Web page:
Cavalia-crazed yard artists parade their one-trick ponies: Kenny Be's Yard Arteology
Yard Arteology: The study of neighbors through their lawn decoration...
Figure 81a. West Highland: You can lead a horse to water, but you can't make it wash.
Denver residents don't need to pay the $134-$240 Cavalia ticket price to see a "multimedia extravaganza of unprecedented magic and emotion" when innovative equestrian artistry can be viewed in nearly every neighborhood for free. The wide variety of display styles and construction materials used across the city suggests that the love of horse art transcends all income and artistic-skill levels. The horse high atop the sign pictured above clearly intimates that the popularity of horse-themed yard art is even driving local businesses to provide the equestrian artist such services as horse cleaning and alterations. And, speaking of high horses, you can see below that Denver has plenty...
Figure 81b. Overland: A horse of a different color, impaled on a post.
The classic leaping (yet skewered) rocking horse figure insinuates that the yard artist living in this home yearns for a freedom that he has not yet been achieved. Whereas the fenced trotters and caged rocking horse pictured below hint at an acceptance of one's personal boundaries.
Figure 81c. Sunnyside: Horse sense is corralled with horse fence.
Figure 81d. South Platte: Wild horses trapped in a circle.
The trio of metal mustangs enclosed in a metal hoop and displayed on a security fence shown in the photograph above hints that the yard artist is making a bold statement about the "illusion of freedom." Meanwhile, the mare and twin ponies standing before the plethora of playthings in the yard below, reminds us of the importance of putting the cart (and the trampoline and the swing set) before the horse.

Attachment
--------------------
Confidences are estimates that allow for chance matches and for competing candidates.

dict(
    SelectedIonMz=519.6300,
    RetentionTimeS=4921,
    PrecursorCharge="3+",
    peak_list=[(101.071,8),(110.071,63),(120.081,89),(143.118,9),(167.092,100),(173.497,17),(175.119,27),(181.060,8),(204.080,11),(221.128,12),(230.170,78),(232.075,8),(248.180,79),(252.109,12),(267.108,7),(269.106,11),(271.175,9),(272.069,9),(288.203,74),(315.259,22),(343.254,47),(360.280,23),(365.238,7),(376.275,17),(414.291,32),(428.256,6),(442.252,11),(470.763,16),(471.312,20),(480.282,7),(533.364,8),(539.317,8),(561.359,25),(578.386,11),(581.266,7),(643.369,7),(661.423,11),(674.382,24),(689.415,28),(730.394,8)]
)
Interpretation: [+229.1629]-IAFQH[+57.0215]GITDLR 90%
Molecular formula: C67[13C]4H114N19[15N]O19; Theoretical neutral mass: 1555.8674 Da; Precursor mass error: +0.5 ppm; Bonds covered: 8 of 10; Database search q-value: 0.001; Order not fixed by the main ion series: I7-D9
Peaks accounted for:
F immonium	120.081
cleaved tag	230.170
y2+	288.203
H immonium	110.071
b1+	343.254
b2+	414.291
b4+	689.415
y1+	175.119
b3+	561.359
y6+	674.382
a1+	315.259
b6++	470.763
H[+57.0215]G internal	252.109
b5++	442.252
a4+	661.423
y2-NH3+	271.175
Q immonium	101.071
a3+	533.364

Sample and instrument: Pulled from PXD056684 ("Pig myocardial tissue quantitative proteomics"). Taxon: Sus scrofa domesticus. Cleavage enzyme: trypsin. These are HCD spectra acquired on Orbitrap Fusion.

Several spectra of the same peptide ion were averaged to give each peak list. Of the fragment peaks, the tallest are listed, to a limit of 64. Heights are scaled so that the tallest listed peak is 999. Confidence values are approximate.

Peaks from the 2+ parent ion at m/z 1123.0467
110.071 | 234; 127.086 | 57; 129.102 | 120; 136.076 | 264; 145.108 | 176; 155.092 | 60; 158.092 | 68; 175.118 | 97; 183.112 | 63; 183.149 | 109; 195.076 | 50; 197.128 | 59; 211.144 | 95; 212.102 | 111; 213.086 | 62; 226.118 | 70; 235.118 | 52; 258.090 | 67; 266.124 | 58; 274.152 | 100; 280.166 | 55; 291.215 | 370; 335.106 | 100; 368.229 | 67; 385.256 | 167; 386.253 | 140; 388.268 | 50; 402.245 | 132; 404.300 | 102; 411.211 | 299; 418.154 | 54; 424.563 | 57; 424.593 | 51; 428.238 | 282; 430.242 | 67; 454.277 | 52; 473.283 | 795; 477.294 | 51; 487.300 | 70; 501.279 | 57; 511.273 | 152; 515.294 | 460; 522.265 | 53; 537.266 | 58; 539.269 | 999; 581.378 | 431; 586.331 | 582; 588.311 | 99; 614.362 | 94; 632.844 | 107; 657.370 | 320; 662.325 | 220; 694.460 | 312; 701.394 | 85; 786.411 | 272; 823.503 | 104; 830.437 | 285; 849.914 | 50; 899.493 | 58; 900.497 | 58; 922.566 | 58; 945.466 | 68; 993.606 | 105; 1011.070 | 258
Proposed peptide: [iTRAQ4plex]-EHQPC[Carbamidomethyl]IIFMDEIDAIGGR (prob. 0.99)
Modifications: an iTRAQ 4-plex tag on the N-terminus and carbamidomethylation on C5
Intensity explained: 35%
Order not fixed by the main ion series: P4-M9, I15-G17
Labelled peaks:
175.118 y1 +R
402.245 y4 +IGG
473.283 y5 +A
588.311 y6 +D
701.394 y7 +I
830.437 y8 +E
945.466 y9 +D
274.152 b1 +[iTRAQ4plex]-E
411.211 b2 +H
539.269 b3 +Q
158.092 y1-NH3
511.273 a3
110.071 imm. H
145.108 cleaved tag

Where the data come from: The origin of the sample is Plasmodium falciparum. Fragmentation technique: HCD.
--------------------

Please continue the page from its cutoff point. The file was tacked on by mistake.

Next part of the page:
Figure 81e. Highland: Play area were kids learn how to play the ponies.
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Page down to see, just as the residents of Troy, why the most dangerous horse is planked in pine...
Figure 81f. Ruby Hill: Wooden horse is held up by house jack.
The wooden horse shown in the photograph above demonstrates that the yard artist can skillfully carve a dead tree to look like a horse. Sadly, the house jack holding up the belly of the horse statue suggests a long, lonely life of assisted living for a sculpture that has been put out to pasture. Conversely, the happy pony portraits pictured below, are caught staring into one another's eyes before a lovely sunset, which indicates that this is a home filled with love. While Americans of English or Irish descent prefer to hang their horseshoes pointing up, the downward facing horseshoe next to the front door hints that this home belongs to someone of German, Austrian, Italian, Spanish or Balkan descent.
Figure 81g. Highland: Horses are more beautiful than any sunset.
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